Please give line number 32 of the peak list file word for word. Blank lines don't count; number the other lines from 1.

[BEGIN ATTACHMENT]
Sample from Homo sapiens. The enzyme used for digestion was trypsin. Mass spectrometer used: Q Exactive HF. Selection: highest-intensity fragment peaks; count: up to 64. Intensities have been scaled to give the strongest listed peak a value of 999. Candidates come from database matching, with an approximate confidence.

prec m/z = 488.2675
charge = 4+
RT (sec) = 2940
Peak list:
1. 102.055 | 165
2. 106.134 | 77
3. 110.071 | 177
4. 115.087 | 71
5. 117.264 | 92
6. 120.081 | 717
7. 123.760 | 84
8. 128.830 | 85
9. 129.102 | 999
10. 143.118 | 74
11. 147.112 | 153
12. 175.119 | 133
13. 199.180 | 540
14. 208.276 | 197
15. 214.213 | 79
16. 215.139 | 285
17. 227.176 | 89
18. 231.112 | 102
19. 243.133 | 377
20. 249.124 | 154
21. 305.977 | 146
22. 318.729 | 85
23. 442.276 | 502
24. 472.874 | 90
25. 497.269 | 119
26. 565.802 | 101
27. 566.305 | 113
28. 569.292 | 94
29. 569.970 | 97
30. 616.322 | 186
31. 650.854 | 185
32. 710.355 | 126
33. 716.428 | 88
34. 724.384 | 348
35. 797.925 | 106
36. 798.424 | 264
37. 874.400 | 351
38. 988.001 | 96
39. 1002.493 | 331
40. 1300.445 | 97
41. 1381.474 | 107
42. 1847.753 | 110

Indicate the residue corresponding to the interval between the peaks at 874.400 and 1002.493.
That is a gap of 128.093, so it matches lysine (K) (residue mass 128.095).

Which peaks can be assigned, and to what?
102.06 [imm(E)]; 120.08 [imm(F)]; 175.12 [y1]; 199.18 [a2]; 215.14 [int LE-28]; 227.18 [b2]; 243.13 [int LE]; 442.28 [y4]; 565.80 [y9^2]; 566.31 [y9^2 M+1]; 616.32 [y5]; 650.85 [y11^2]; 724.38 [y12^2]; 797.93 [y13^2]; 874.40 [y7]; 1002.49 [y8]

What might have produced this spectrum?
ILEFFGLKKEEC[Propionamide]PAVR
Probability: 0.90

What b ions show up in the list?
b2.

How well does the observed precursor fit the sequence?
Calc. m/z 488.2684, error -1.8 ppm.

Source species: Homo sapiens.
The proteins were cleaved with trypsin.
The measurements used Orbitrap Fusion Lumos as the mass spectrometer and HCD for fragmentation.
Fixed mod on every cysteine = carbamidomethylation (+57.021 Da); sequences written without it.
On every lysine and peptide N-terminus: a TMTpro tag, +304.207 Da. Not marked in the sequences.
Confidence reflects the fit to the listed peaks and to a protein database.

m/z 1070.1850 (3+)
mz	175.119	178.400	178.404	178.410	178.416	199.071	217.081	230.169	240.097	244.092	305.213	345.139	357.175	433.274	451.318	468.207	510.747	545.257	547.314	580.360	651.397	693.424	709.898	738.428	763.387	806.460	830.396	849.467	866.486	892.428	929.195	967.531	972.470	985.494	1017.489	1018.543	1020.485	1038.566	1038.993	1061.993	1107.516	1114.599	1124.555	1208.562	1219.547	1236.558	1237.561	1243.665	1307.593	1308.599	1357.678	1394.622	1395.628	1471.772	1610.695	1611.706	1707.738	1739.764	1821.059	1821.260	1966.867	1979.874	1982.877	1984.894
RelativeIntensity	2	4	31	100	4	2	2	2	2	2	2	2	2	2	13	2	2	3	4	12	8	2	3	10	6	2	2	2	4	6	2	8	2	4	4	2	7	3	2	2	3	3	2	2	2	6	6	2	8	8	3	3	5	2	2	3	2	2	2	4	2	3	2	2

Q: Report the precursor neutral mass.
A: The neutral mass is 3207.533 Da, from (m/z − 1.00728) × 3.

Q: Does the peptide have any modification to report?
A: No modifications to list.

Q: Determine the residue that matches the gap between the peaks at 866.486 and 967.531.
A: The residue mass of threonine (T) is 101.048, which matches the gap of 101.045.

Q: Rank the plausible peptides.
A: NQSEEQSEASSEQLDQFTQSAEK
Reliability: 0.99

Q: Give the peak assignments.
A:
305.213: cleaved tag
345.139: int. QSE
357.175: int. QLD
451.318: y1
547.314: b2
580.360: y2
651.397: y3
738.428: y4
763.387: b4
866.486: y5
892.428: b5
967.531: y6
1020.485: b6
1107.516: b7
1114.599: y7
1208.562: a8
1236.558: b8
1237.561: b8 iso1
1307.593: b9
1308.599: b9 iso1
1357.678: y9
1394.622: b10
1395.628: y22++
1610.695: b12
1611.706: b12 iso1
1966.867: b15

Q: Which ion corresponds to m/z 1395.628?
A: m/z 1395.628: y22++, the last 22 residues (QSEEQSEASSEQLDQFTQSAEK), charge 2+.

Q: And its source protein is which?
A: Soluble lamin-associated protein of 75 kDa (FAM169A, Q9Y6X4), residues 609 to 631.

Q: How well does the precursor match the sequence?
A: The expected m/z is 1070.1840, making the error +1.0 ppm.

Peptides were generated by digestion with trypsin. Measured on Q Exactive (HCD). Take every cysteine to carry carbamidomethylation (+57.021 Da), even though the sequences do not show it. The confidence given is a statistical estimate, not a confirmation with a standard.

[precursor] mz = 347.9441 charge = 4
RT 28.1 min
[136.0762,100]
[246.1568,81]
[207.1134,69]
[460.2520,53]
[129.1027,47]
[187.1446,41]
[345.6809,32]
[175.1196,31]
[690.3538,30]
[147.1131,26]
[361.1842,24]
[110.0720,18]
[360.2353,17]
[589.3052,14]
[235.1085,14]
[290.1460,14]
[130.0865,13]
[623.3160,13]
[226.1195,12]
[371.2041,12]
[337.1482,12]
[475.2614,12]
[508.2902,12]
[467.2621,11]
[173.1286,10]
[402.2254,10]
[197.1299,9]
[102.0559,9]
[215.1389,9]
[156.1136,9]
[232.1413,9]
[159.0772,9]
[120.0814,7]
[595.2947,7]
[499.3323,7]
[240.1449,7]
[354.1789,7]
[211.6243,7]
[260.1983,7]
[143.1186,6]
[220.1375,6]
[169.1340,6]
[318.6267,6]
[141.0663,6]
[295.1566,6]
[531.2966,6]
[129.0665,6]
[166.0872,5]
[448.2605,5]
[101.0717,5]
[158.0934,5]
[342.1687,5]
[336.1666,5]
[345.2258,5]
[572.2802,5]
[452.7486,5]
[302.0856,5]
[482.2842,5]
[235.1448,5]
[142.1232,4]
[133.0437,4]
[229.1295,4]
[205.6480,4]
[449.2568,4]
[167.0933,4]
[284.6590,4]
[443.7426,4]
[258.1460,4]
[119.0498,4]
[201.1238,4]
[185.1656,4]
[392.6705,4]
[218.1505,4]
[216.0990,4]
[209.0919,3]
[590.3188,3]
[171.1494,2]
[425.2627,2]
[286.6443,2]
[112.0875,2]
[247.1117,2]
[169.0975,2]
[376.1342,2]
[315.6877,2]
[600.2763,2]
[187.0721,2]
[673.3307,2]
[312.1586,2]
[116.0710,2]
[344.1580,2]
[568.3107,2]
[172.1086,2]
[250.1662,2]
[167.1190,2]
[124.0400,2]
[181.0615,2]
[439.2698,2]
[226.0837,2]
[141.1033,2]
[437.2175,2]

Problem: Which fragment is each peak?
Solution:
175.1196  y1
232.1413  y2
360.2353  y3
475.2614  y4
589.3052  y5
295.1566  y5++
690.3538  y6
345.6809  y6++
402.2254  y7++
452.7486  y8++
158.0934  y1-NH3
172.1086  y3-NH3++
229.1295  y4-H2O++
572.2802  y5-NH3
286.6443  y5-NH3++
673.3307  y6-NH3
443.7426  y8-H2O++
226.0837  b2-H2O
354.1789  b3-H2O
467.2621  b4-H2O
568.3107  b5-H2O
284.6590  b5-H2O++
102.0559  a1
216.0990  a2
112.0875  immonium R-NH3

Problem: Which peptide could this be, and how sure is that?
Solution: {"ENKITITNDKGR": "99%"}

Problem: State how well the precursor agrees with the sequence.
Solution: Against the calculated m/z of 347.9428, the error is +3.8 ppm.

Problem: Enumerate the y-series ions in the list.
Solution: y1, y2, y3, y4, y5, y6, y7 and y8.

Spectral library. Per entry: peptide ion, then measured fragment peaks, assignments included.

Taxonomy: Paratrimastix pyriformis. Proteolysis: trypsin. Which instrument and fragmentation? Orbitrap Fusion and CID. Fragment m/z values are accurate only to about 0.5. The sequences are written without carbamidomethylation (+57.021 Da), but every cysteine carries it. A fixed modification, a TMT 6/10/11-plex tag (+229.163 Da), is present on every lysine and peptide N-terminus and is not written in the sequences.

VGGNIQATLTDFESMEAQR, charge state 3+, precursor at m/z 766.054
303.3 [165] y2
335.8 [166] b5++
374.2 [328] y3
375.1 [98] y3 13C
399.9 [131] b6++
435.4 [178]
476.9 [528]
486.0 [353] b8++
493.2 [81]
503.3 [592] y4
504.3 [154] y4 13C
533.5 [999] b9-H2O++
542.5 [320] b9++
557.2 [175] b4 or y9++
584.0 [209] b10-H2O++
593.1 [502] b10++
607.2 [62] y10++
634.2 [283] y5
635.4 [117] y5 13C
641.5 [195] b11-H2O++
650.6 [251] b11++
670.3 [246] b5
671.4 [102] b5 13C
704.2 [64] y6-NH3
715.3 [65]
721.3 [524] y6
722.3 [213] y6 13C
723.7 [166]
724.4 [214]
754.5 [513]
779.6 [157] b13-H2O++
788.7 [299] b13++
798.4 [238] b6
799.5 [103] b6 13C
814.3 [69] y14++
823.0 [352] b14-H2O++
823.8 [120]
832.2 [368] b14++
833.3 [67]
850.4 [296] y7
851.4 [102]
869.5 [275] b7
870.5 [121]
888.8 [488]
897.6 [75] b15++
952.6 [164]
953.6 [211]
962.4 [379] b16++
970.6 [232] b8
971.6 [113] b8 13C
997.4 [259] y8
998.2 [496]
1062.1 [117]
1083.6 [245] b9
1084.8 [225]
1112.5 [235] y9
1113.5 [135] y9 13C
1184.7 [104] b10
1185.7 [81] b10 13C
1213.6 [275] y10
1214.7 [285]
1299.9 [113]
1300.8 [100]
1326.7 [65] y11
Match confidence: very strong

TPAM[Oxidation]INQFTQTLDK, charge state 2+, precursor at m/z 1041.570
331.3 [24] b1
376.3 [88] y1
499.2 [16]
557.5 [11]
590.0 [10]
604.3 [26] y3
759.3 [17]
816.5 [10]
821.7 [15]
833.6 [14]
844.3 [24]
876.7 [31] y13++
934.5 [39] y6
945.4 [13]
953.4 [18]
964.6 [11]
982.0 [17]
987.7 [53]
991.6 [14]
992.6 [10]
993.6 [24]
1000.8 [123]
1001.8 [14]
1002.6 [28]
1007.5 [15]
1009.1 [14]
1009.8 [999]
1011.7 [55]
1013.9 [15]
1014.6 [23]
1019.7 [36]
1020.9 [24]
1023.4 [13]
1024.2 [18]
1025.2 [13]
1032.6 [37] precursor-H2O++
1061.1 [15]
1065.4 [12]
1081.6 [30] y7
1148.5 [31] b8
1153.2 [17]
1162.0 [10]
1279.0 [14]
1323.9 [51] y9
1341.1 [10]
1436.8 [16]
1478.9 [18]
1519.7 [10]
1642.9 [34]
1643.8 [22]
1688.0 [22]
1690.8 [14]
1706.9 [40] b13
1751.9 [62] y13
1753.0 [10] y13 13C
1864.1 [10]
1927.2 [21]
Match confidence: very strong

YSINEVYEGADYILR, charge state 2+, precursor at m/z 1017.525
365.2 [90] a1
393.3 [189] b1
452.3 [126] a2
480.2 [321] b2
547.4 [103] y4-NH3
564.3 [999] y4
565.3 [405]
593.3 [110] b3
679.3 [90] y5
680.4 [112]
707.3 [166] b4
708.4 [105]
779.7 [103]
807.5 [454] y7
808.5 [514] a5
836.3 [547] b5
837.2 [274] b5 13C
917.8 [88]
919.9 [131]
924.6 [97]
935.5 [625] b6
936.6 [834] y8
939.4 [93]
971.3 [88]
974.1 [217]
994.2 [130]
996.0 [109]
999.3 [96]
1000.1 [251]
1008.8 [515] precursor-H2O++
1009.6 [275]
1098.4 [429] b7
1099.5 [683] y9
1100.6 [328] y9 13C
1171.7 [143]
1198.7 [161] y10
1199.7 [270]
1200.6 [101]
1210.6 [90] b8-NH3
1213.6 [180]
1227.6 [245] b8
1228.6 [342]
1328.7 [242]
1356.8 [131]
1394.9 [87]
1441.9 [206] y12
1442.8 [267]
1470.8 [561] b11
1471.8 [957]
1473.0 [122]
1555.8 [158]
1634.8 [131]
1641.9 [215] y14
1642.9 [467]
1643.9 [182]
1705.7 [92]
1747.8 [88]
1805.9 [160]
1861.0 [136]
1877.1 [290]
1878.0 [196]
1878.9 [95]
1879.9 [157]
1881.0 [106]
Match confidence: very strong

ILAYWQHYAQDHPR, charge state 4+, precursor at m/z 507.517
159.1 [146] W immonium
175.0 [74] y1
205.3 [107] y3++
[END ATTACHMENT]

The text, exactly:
27. 566.305 | 113